2 Wisconsin 4,498,306 670.25 million dollars
3 Pennsylvania 3,063,706 456.49 million dollars
4 Massachusetts 2,458,139 366.26 million dollars
5 Colorado 2,435,269 362.86 million dollars
6 New York 2,374,743 353.84 million dollars
7 Florida 2,254,815 $335.97 million
8 California 2,002,177 298.32 million dollars
9 Michigan 1,925,438 $286.89 million
10 Illinois 1,833,579 273.2 million dollars
(Source: Jotform)

According to federal records, 1.8 million Floridians were affected in 2022, including in parts of Tampa Bay.

Covered unit State Device type Persons affected Break date Type of breach
Ravkoo FL Health personnel 105,000 01/03/2022 Hacking/IT incident
South Walton Fire District FL Health personnel 25,331 15/11/2022 Hacking/IT incident
OCEANVIEWS OPTICAL INC FL Health personnel 2000 03.11.2022 Hacking/IT incident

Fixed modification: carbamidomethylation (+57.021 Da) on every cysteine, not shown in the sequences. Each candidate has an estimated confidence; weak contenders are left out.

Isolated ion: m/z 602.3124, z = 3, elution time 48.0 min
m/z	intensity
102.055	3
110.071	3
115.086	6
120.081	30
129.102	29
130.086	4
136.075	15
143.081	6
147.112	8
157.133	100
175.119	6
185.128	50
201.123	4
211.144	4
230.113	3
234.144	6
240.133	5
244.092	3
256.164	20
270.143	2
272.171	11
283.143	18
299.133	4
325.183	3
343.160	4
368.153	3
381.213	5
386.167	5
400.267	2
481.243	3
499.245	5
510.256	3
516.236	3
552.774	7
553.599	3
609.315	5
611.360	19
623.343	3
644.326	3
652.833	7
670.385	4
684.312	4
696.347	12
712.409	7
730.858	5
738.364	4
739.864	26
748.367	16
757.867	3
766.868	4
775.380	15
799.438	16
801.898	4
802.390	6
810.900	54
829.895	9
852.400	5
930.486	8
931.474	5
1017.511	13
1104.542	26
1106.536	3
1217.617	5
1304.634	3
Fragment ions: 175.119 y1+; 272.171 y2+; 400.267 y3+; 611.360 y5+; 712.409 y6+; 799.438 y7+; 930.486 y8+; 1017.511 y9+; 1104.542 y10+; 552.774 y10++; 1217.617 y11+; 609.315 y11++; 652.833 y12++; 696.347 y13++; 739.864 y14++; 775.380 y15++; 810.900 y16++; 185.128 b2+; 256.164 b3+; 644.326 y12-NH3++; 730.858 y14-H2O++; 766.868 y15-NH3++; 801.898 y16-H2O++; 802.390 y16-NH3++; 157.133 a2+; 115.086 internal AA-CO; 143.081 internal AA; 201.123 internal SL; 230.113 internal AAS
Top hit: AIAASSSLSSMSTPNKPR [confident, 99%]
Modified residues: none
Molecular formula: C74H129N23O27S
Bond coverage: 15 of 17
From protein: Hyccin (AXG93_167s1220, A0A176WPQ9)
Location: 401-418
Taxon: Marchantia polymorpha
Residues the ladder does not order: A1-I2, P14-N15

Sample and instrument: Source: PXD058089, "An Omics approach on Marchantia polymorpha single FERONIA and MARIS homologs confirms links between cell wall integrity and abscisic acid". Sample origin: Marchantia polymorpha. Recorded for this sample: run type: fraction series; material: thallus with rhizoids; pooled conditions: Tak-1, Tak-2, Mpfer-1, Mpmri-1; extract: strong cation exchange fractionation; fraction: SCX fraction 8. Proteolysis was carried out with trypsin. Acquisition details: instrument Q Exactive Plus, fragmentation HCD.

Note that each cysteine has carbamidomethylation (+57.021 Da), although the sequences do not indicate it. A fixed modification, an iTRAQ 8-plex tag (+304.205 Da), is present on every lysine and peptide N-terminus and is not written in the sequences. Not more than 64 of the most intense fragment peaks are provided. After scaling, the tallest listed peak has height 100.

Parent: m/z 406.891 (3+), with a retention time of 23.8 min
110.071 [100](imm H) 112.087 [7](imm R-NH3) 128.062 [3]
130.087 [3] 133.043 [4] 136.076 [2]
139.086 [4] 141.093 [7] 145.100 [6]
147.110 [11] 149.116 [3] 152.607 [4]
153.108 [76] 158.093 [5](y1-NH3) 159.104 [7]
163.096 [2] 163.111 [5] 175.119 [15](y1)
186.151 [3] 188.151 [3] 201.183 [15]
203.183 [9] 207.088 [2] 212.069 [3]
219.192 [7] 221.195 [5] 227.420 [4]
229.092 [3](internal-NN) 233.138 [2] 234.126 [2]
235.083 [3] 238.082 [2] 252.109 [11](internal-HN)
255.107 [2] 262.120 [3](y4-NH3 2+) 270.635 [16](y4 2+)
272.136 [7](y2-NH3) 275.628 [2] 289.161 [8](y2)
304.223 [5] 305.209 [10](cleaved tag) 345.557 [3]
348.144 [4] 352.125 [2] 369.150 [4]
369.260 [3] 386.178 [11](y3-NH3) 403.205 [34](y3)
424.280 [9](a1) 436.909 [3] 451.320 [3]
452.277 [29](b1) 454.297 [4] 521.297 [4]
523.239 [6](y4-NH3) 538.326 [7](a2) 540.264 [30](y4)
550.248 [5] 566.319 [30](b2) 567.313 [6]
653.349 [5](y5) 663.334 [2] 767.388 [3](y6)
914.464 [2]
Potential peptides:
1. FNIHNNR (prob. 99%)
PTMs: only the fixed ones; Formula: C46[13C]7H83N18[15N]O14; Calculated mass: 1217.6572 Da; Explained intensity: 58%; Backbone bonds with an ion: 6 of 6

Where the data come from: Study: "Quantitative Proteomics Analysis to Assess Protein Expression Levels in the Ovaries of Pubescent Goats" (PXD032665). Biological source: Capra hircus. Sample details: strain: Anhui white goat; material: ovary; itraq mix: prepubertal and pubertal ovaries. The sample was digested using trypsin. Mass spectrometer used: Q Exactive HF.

Seredor Centers, Inc. FL Health personnel 2500 08.10.2022 Hacking/IT incident
Landmark Management Services FL Health personnel 501 15/09/2022 Hacking/IT incident
Synergic Healthcare Solutions, LLC d/b/a Fast Track Urgent Care Center FL Health personnel 258,411 07.12.2022 Hacking/IT incident
First Steps in Sarasota, Inc. FL Health personnel 1,858 25/02/2022 Hacking/IT incident
Jacksonville Spine Center, PA FL Health personnel 38,000 10/02/2022 Hacking/IT incident
North Broward Hospital District d/b/a Broward Health (“Broward Health”) FL Health personnel 1,351,431 01/02/2022 Hacking/IT incident
Foundcare, Inc. FL Health personnel 14,194 16/12/2022 Hacking/IT incident
Orlando Health FL Health personnel 3,662 18.11.2022 Hacking/IT incident
Phoenix Programs of Florida, Inc. FL Health personnel 6,594 21/10/2022 Hacking/IT incident
Bonita Springs Retirement Village, Inc. FL Health personnel 554 19/09/2022 Hacking/IT incident
Florida Springs Surgery Center FL Health personnel 2.203 08.01.2022 Hacking/IT incident
Total 1,812,239
(Source: US Dept. of Health and Human Services)